MAC: Mines and Communities

Drawing the Pacific Blue Line: Call for a global ban on deep sea mining

Published by MAC on 2021-03-27
Source: Cook Islands News, Stuff.co.nz (2021-03-27)

The Māori Party of New Zealand introduced legislation that would ban seabed mining.

A collection of Pacific civil society groups, including the Pacific Conferences of Churches (PCC), Pacific Islands Association of NGOs (PIANGO), Development Alternatives with Women for a New Era (DAWN), and the Pacific Network on Globalisation (PANG) released an open letter calling for Deep Sea Mining to be banned across the globe. Other signatories on the letter include the Pacific Youth Council, Greenpeace and WWF.

Meawhile, the Māori Party of New Zealand introduced legislation that would ban seabed mining. Co-leader Debbie Ngarewa-Packer called on all MPs and parties to support her first Member’s Bill, the Prohibition on Seabed Mining Legislation Amendment Bill, when she announced it on social media.  “Having helped to lead the campaign against seabed mining with my iwi, both in the courts and on the streets, I’ve always said that this would be one of my top priorities as a Te Paati Māori MP,” Ngarewa-Packer said.

See also:

2021-02-11 Indonesia Moves Away from Ocean Mine Waste Dumping
2021-02-08 Australia: Northern Territory declares seabed mining ban

Pacific call for global ban on deep sea mining

A widespread Pacific civil society call for a global ban on deep sea mining activity has been launched.

https://www.cookislandsnews.com/regional/pacific-islands/pacific-call-for-global-ban-on-deep-sea-mining/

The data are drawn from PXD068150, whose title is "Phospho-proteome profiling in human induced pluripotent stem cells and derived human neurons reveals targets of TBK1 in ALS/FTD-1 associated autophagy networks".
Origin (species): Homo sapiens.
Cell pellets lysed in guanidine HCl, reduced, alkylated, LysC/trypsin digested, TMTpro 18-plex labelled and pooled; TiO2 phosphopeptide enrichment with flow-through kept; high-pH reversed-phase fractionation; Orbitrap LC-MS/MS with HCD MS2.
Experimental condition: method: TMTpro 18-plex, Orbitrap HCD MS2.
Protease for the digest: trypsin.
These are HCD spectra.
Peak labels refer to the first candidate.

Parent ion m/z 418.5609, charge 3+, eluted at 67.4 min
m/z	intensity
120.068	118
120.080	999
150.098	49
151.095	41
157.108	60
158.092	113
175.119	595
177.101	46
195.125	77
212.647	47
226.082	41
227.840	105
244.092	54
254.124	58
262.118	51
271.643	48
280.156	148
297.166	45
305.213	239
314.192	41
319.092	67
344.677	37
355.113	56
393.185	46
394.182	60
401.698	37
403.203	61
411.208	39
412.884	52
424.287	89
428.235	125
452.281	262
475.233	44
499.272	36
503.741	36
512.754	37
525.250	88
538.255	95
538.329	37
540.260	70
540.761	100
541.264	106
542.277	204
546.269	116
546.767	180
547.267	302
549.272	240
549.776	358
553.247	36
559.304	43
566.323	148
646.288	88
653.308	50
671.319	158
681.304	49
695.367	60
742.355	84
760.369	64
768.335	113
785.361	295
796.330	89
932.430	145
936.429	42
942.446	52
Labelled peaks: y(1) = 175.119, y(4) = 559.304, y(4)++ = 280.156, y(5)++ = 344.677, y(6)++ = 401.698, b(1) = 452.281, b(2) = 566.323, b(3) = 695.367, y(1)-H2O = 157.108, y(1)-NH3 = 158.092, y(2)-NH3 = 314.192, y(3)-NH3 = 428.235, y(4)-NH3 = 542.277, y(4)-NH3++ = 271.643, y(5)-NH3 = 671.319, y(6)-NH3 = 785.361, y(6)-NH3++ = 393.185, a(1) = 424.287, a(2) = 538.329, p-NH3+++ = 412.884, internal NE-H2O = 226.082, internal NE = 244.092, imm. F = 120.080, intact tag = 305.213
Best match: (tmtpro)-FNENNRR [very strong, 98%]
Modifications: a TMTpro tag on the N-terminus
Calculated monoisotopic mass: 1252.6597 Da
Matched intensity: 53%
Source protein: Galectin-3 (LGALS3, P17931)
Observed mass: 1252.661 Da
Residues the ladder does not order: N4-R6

26 March 2021

Their Blue Line Statement said that as custodians of the world's biggest ocean, Pacific people had a moral obligation to protect it against exploitation and destruction.

However, a number of Pacific governments including the Cook Islands and Nauru have backed exploration activities by companies spearheading the embryonic deepsea mining sector.

Opening the Blue Line launch, the Secretary General of the Pacific Conference of Churches, Reverend James Bhagwan said governments and companies claiming there would be minimal damage to the ocean from deep sea mining ran the risk of being on the wrong side of history.

"That which is actually know about our ocean depths actually runs contrary to the push for deep sea mining," Bhagwan said.

"Scientists regularly warn against the devastating and irreversible damage to ecosystems and habitats; the resulting biodoversity loss, including of many known endemic species and others yet to be identified, that will be affected and most likely will never recover; the risk of giant sediment plumes travelling beyond the mining sites, smothering and potentially destroying all life forms on the sea floor."

The coordinator of the Pacific Network on Globalization, Maureen Penjueli, told the campaign launch that scientists have given clear warnings about damage to oceans and the link to climate change.

"Recently they warned us about the carbon storage facilities of our ocean floor itself. Recovery of biodiversity destruction would be something that would not happen in human timelines."

She said the Pacific Ocean had long been viewed by external powers as a kind of "anti-space" or void.

"A space in which great tests and experiments have taken place, first for world peace.

"In the past it was used as the proving ground for nuclear weapons. Our people drew a Blue Pacific Line and said never again."

She said the advocates of deep sea mining were now presenting the industry as neccessary for the world's fight against climate change under "false narratives of green technological revolution".

Companies such as DeepGreen Metals, which is looking to mine parts of the Pacific, say the world needs polymetallic nodules on the seabed for materials to make batteries for electric vehicles that will drive the carbon-free societies of the future.

Bhagwan described this argument as spurious, saying the minerals needed could be sourced from better recycling efforts and land-based resources.

In a recent interview with RNZ Pacific, the Cook Islands prime minister Mark Brown denied that his country was gambling with ocean health by opening up for deep sea mining exploration.

Economic strains caused by the pandemic have highlighted the need for Cook Islands to diversify its tourism-reliant economy.